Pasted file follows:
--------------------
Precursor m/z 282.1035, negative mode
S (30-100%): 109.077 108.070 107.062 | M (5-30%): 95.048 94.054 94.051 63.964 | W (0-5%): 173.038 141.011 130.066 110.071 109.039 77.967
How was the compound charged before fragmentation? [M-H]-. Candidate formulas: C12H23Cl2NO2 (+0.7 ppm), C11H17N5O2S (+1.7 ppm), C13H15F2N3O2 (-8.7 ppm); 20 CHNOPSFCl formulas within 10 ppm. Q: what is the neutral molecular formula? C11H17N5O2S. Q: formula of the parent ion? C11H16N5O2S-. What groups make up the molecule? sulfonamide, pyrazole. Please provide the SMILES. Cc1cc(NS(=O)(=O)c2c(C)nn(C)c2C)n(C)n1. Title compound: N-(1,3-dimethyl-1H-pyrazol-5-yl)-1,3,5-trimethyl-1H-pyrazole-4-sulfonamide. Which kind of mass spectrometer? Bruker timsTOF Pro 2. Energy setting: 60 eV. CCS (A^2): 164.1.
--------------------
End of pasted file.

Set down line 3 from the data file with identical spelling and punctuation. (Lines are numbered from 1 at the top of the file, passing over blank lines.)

How was the compound charged before fragmentation? [M-H]-. Candidate formulas: C12H23Cl2NO2 (+0.7 ppm), C11H17N5O2S (+1.7 ppm), C13H15F2N3O2 (-8.7 ppm); 20 CHNOPSFCl formulas within 10 ppm. Q: what is the neutral molecular formula? C11H17N5O2S. Q: formula of the parent ion? C11H16N5O2S-. What groups make up the molecule? sulfonamide, pyrazole. Please provide the SMILES. Cc1cc(NS(=O)(=O)c2c(C)nn(C)c2C)n(C)n1. Title compound: N-(1,3-dimethyl-1H-pyrazol-5-yl)-1,3,5-trimethyl-1H-pyrazole-4-sulfonamide. Which kind of mass spectrometer? Bruker timsTOF Pro 2. Energy setting: 60 eV. CCS (A^2): 164.1.